The anthelmintic drug fenbendazole is known to kill parasites in animals, but it’s not approved by the FDA for use against human cancer. That doesn’t stop people from using the drug off-label as a cancer treatment, but it’s a dangerous practice and hasn’t been proven to be effective. A recently published paper in Nature shows that fenbendazole works with dichloroacetate (DCA) to destroy human cancer cells and stop them from growing. While the research is promising, we can’t say for sure that fenbendazole for humans will cure cancer or prevent it from reoccurring because the anecdotal evidence on which the claim is based isn’t convincing.
In addition to its antiparasitic effects, fenbendazole is also reported to have antitumor properties and inhibit microtubule polymerization in a number of species including humans . This property has led to the repurposing of this class of drugs for the treatment of a variety of diseases, especially cancer.
One of the first case reports on a human patient who self-administered fenbendazole to treat nonsmall cell lung cancer (NSCLC) was published in 2018. This patient received information about this medication from social media, and she started taking it alone in lieu of her PD-1 inhibitor, pembrolizumab. Nine months later, she developed severe liver injury and stopped taking fenbendazole. This patient did not experience tumor shrinkage, but she did notice that her liver enzymes improved upon discontinuation of the medication.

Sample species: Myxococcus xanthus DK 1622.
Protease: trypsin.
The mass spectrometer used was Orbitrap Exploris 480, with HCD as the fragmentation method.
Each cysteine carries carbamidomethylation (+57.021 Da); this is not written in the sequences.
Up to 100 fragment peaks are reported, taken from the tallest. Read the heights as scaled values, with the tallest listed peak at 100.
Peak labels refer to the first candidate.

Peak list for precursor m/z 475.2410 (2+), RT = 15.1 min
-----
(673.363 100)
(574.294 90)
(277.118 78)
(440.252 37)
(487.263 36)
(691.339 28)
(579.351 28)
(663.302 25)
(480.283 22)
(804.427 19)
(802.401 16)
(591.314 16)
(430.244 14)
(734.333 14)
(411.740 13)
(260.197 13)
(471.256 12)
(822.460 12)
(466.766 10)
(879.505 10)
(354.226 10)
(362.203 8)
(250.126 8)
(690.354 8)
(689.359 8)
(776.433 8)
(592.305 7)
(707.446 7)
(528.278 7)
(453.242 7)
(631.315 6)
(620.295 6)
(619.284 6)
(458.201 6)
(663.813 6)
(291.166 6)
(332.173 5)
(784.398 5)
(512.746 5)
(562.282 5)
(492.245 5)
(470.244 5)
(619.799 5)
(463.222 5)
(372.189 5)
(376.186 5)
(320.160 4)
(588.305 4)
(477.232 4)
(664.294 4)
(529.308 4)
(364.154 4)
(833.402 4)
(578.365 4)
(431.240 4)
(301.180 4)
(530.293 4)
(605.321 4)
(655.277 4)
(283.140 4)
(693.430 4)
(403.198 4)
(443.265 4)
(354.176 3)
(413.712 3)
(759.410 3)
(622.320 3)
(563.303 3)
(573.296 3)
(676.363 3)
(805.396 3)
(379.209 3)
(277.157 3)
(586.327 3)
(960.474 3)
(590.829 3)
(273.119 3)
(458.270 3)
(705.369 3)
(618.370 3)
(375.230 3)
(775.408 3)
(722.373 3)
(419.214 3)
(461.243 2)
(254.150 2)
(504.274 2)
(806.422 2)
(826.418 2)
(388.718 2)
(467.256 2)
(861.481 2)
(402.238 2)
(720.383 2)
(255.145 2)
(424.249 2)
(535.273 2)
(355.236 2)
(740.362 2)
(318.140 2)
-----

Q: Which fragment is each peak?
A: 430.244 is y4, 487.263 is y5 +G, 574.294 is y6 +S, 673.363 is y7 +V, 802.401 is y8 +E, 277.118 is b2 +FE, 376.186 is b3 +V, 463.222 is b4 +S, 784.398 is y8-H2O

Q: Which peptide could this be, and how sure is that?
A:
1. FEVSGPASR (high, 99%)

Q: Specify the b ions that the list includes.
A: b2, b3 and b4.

A recent study in SNU-C5/5-FUR human colorectal cancer cells showed that fenbendazole activates autophagy and induces ferroptosis via decreased expression of Glutathione Peroxidase 4 (GPX4), triggering mitochondrial damage and subsequent cell death. In the same study, fenbendazole was shown to decrease the activation of p53, thereby allowing for the occurrence of mitochondrial apoptosis.
According to the World Health Organization, a large number of cases have been documented in which people have used fenbendazole to treat their cancers, but most of these cases weren’t verified by scientists. As a result, the WHO states that fenbendazole isn’t an effective treatment against cancer and doesn’t recommend its use.
The FDA tells Full Fact that “there is no evidence to suggest fenbendazole can cure cancer.” It hasn’t been approved by the FDA for that purpose, and it hasn’t undergone clinical trials on humans to prove its effectiveness or safety.
If you or a loved one are suffering from cancer, please seek medical care instead of relying on unsubstantiated anecdotal claims on the internet. There are plenty of other conventional cancer treatments that have been tested in randomized, controlled clinical trials and have proven to be effective. These options can include surgery, chemotherapy, radiation, and immunotherapy. They can also be combined to provide a more effective treatment. If you’re interested in pursuing alternative medicine for your cancer, talk to your doctor about the pros and cons of these treatments before making any decisions.